The No-theory Defence, or how to meet 1 d4 if you are over 35

4/29/2007 – The Czech Benoni (1 d4 Nf6 2 c4 c5 3 d5 e5 4 Nc3 d6 5 e4 Nbd7 or Be7) has been successfully applied by several strong GMs like Nisipeanu, Aronian, Sokolov, and others in the last few years. On his new DVD Andrew Martin shows that this little system not only attracts the elder club player, it should make it to the top-level of chess sooner or later. Buy it now or read this review with sampler.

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Andrew Martin: The Czech Benoni

Review by Steve Giddins

I don’t know about you, but I sometimes feel opening theory is a dreadful thing. I often dream that every chess player in the world is sitting out there in front of his computer, trainer at his side, analysing opening lines down to move 70 and beyond. And all of it is aimed specifically against ME! Of course, it may be that I am just getting paranoid in my old age, although, as a wise man once pointed out, just because you’re paranoid doesn’t mean that people aren’t plotting against you…. But nonetheless, I do often think how nice it would be to be able to avoid all this preparation. Wouldn’t it be great to have some openings - sound ones - that I could play, against which opponents could not really prepare anything too specific, even if they wanted to?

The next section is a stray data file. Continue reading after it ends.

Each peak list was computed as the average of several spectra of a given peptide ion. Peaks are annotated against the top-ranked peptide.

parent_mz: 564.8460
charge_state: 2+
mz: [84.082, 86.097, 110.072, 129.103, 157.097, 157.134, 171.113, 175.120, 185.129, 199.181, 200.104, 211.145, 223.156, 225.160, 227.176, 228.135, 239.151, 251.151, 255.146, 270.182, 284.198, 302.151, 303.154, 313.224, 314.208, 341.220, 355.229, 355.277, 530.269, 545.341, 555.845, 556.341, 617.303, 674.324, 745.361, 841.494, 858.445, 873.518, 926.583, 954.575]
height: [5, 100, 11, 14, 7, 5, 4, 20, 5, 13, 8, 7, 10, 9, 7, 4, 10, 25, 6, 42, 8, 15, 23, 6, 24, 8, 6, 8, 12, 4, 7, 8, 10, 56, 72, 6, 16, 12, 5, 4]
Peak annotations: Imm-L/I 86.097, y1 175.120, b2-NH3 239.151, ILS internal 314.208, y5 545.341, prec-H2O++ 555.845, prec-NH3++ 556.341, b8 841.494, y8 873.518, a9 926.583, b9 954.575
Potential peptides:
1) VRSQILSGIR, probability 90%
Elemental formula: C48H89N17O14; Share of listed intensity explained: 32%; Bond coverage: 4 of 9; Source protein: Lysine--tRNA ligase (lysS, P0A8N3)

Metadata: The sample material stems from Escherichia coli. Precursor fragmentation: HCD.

Well, as it happens, there are one or two of these out there, and one of the best of them is the Czech Benoni, characterised by the moves 1 d4 Nf6 2 c4 c5 3 d5 e5 4 Nc3 d6 5 e4

5...Nbd7. By closing the position in this way, Black brings about a structure where specific sequences of moves are much less important than general plans and ideas. What is important here is to understand the nature of the position, which pieces are weak and which strong, what are the possible pawn levers, and when they are good or bad, etc. Patience is a key virtue in such positions, as the player manoeuvres carefully, awaiting the best moment to open the position to his advantage.

It is this system that is the subject of Andrew Martin’s latest openings DVD for Chessbase. On “The ABC of the Czech Benoni”, the English IM gives some four hours of instruction in the subtleties of the Czech, thereby equipping the viewer with a defence to 1 d4, which will last him the rest of his playing career. The various games examined on the DVD feature such players as Yasser Seirawan, Ivan Sokolov and Levon Aronian on the black side, proving that even world-class GMs are prepared to put their faith in the Czech.

If you look in most opening books, especially the typical “Winning with 1 d4 in 20 moves against any defence” repertoire book, you will find the Czech Benoni given short shrift. In all likelihood, the book will devote only a couple of pages to the line, telling you that nobody trusts this opening any more, and that White gains a clear advantage, probably by playing an early h3 and g4, followed by mate on the kingside. Don’t you believe it! It is true that the Czech has had a long period in the doldrums, but over the past couple of years, it has been revived with great success, most notably by Liviu-Dieter Nisipeanu.